President Obama said the Sunni militants that have taken over parts of northern Iraq pose a “medium- and long-term threat” to the U.S. because of their extreme ideology, although other groups probably have more advanced immediate plans to attack U.S…
“I think it’s important for us to recognize that ISIS is just one of a number of organizations that we have to stay focused on,” Mr. Obama said, noting that groups like al Qaeda and Boko Haram, the group that kidnapped hundreds of young women in Nigeria, are still active.
“This is going to be a global challenge and one that the United States is going to have to address but we’re not going to be able to address it alone. And as I said yesterday, what we can’t do is think that we’re just going to play whack-a-mole and send U.S. troops occupying various countries wherever these organizations pop up,” the president said. “We’re going to have to have a more focused, more targeted strategy and we’re going to have to partner and train local law enforcement and military to do their jobs as well.”
Sen. Barbara Boxer on Sunday blasted former Vice President Dick Cheney’s criticism of the Obama administration over Iraq as “sick.”…
Boxer, who stressed she supports the “counterterrorism mission” in Iraq, says there’s no appetite for too muscular of a military involvement after America’s long war there.
“The American people don’t want it, the president doesn’t want it, the saner voices in the Senate and the House don’t want it,” she said. “We do have a national security interest in preventing another 9/11. The Iraqis had their chance. They blew it. And I think right now they have got to figure out if they can form an inclusive government.”
“If we were to get rid of Assad, it would be a Jihadist wonderland in Syria,” the Kentucky Republican said on CNN’s “State of the Union.” “It’s now a Jihadist wonderland in Iraq precisely because we got over involved not because we had too little involvement.”…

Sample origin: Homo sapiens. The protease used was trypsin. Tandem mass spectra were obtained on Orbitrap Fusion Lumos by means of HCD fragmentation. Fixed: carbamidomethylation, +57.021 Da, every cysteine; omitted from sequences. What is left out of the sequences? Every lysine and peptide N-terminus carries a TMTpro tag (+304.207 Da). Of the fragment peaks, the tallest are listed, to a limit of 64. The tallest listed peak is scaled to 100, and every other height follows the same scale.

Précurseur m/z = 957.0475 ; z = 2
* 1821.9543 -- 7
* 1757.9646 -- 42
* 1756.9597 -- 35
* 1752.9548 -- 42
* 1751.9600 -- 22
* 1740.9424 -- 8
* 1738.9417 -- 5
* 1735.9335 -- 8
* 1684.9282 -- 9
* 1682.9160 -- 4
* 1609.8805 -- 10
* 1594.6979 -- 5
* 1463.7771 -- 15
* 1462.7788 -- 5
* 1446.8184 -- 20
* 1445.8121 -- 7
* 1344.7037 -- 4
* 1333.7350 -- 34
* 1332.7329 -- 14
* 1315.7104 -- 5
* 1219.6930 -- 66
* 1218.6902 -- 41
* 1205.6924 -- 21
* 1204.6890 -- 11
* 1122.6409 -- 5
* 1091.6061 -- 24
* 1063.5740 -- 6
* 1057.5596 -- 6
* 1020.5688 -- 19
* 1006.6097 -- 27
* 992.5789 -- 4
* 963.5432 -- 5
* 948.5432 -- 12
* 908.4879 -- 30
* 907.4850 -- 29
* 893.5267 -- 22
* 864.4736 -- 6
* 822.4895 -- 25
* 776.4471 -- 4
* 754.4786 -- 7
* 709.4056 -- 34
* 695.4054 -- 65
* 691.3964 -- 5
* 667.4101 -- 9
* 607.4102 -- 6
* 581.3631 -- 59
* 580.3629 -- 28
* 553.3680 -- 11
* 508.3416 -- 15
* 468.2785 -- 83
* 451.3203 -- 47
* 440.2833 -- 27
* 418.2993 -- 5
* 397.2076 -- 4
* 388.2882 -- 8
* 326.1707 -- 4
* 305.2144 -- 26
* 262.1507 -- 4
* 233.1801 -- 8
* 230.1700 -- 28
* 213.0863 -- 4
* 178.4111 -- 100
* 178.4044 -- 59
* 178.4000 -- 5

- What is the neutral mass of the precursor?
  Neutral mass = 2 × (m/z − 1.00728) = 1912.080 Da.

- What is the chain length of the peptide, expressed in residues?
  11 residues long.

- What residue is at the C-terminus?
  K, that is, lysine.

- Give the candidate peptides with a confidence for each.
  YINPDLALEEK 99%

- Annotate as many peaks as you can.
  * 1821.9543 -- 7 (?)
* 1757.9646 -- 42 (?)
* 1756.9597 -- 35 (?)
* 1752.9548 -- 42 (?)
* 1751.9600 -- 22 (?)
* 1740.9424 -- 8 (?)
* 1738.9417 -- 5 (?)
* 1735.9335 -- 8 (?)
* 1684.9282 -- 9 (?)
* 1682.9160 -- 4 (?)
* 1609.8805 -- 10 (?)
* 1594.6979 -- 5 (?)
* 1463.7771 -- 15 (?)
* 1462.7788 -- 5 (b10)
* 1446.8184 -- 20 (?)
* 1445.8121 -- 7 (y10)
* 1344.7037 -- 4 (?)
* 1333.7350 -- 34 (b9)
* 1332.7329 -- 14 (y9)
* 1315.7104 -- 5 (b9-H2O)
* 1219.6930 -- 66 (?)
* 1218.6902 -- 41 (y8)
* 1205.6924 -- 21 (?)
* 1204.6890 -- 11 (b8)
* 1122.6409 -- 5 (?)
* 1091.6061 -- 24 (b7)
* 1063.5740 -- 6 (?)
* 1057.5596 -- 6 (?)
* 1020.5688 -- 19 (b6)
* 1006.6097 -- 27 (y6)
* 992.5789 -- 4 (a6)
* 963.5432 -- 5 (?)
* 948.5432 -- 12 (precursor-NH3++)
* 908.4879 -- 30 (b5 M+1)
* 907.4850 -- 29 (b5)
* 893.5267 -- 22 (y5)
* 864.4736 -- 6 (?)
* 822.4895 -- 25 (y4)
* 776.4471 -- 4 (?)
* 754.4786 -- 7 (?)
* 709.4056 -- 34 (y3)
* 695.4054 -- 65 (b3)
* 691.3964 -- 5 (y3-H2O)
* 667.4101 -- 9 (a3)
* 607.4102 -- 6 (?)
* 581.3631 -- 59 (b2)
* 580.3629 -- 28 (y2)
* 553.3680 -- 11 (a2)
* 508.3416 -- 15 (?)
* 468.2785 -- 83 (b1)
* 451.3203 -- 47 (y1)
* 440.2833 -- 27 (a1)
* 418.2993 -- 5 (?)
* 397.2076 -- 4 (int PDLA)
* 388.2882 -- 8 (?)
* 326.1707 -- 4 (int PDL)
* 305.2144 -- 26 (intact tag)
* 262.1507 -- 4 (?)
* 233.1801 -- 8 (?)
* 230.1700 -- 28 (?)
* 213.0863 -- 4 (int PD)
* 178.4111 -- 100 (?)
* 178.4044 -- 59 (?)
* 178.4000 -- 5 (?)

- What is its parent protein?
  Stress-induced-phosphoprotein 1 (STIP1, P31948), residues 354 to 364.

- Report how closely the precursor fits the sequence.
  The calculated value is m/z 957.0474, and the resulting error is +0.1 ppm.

Paul also said he doesn’t believe the Sunni Muslim fighters, known as the Islamic State of Iraq and Syria, who are advancing toward Baghdad, pose an immediate threat to the United States.
“It could at some point,” he said. “Right now, if you’re a member of ISIS, you’re looking at the Shi’ites right in front of you in the battles you are fighting. I don’t believe ISIS is, in the middle of a fight right now, thinking, ‘Hmm we should send intercontinental missiles to America.’”
“Rand Paul, with all due respect, is basically an isolationist,” Cheney shot back. “He doesn’t believe we ought to be involved in that part of the world. I think it’s absolutely essential. One of the things I worried about 12 years ago – and that I worry about today – is that there will be another 9/11 attack and that the next time it’ll be with weapons far deadlier than airline tickets and box cutters.”…
He argued that the Obama administration is “still living back in the day when they claimed we got bin Laden, the terrorism problem is solved. That wasn’t true then. It’s even less true today. The threat is bigger than it’s ever been.”
Asked about what he would recommend, Cheney argued for a broad-based approach to unrest in the region and also called for bolstering moderates in Syria, the scene of another civil war with ties to the unrest in Iraq. But he also acknowledged that “at this point, there are no good, easy answers in Iraq,” something he blamed squarely on the administration.
Pressed on what specific actions he supports, Rubio urged a severing of supply lines between Syria – home to another civil war – and Iraq; bolstering “moderate rebel forces in Syria,” and more security for nearby Jordan. He also argued that Iran should not be allowed to gain a stronghold in Iraq, pushing back on Sen. Rand Paul (R-Ky.), who recently questioned whether the U.S. runs the risk of becoming Iran’s “air force” with miscalculated involvement.
“I don’t agree with that statement, I think that’s quite an exaggeration,” Rubio said. “The truth of the matter is, if we do nothing, Iran is still going to be involved…if Iran goes in there and becomes involved, and somehow helps the Iraqis turn back ISIS, you can rest assured that a future Iraqi government will be completely, 100 percent under the influence and in the pocket of Iran.”